It is easy to start home-based businesses because they are part time
activities. In these kinds of tasks, you can do the task you want to do
easily. If the task is more complex and labour-intensive, diculties
emerge. As the operational area if the rm expands, multiple
licenses, permits, oers and forms need to be acquired from several
governmental agencies. erefore, an entrepreneur is an important
part of the organization [1].
Manufacturers produce by deploying production factors.
Production factors are the tools used by the manufacturers to
produce goods and services demanded by society. Production
factors can be categorized as labour (including entrepreneurship
skills), capital and land [2]. e fourth production factor that brings
the three factors mentioned together and attempts to produce the
goods and services demanded by the consumer by organizing these
factors is called the entrepreneur. Entrepreneur is an important and
scarce manufacturing factor as he takes on some risks while bringing
related production factors together and undertakes some risks when
making investment decisions. is entrepreneur is generally accepted
as a dynamic manufacturing factor among these production factors
and is considered dierent from labour in terms of administration
or production, as it is the driving force of the organization. In order
to accomplish the production activity an individual or individuals
need to take the responsibilities that may emerge in the future. In
this context, an entrepreneur is a strategic manufacturing factor that
the economy cannot ignore [3]. Organizations with large production
cannot function without entrepreneurship. Clearly, entrepreneurship
is a rare human resource when there is a general reluctance to take
risks and lack of the skills necessary to coordinate the work [4].
e word entrepreneurship is a French word that means the
Review Article
Entrepreneurship and its Genetic Basis
Dastan H1*, Calmasur G1 and Turkez H2
1Department of Economics, Faculty of Economic and
Administrative Sciences, Erzurum Technical University,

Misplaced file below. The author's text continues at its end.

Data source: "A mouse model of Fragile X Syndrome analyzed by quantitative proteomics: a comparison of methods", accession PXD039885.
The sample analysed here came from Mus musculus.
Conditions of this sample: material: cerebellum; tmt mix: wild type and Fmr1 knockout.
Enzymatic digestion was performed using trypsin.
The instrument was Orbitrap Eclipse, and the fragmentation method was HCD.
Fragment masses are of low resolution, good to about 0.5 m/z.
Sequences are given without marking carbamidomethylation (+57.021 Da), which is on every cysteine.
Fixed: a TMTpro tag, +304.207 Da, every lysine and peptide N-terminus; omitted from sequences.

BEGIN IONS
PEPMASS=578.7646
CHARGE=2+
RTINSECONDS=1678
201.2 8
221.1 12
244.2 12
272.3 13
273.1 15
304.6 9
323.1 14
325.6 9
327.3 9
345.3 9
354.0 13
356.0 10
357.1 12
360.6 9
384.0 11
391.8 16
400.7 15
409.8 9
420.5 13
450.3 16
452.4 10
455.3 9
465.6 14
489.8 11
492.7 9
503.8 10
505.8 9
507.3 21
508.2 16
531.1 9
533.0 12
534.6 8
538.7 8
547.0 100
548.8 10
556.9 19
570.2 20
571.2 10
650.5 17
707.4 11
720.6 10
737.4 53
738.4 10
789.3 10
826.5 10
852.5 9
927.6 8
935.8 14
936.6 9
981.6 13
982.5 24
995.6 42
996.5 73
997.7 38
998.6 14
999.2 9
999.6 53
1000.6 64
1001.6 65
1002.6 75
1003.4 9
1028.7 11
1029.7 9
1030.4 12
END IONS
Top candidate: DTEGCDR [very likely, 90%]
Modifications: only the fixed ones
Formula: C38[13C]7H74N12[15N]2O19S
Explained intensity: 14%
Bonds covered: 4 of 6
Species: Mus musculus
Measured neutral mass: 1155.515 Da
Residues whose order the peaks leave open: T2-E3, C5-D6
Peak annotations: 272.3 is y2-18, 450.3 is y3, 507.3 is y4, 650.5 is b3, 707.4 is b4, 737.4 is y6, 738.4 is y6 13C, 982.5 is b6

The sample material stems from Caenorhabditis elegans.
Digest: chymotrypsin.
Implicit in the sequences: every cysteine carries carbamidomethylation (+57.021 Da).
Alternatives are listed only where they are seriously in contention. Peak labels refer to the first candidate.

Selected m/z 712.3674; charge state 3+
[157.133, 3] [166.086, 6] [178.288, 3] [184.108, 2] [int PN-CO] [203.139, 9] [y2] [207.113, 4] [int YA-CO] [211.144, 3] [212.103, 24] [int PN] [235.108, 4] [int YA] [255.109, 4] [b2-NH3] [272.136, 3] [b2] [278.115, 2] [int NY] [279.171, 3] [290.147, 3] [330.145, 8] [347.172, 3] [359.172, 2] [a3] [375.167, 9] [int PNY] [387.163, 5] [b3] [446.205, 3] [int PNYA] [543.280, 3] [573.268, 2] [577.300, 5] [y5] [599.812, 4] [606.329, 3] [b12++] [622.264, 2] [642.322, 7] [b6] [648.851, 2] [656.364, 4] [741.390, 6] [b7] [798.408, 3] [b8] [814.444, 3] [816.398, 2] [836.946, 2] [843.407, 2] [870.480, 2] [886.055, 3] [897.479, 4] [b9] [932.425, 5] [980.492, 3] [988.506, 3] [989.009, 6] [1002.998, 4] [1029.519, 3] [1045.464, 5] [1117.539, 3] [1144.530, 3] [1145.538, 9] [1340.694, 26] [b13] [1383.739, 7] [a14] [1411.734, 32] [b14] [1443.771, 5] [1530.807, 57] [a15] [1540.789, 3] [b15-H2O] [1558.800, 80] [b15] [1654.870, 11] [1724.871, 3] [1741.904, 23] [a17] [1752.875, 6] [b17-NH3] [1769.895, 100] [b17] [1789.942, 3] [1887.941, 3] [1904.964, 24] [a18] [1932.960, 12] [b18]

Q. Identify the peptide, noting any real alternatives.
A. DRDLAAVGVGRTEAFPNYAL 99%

2Department of Molecular Biology and Genetics, Faculty
of Science, Erzurum Technical University, Turkey
*Corresponding author: Dastan H, Department of
Economics, Faculty of Economic and Administrative
Sciences, Erzurum Technical University, Erzurum,
Received: December 07, 2015; Accepted: February 07,
2016; Published: February 09, 2016
Austin J Mol & Cell Biol 3(1): id1007 (2016) - Page - 02
Dastan H Austin Publishing Group
Submit your Manuscript |
followed ecient ways to acquire, wealth, power and prestige always
existed. However, the methods that they used to reach their goals vary
in the capitalist system. ey are in demand due to their methods
of progress: organizing their business ventures like private armies,
resembling independent corrupt big businessmen or the military,
which supports the rule-making authority. ey rent everything but
money and compete to achieve the wealth they have. Sometimes
entrepreneurs gain economic success through their careers in
government bureaucracy. However, these forms of entrepreneurship
activities rarely lead to the increase of economic eciency [10].
Entrepreneurship is a highly complex and disputed concept. From
a microeconomics perspective, advocates of Schumpeter suggest
that the creative destruction process of an entrepreneur is beyond a
single result. Entrepreneurial groups can be seen in a heterogeneous
group with passive supporters, highly optimistic and even individuals
who avoid unemployment. From the macroeconomics perspective,
formation of an innovative new organization can provide permanent
economic growth and lead to market irregularity [11].
The Characteristics of an Entrepreneur
An entrepreneur is the most interesting and most dicult to
describe among actor that constitute economical analysis issues. For
a long time, an entrepreneur was described as the top of the hierarchy
that determines the behaviour of a rm. However, an entrepreneur
takes extensive responsibilities for the survival of the free enterprise
community. An entrepreneur is considered ever-present although it
remains as a shadow unit with no dened structure and function in
classical economic articles. Only Schumpeter and Knight successfully
shed light on entrepreneurship by establishing an appropriate
scientic eld [12].
e entrepreneur has taken on a broad variety of functional tasks
throughout the history of economic thought. An entrepreneur, from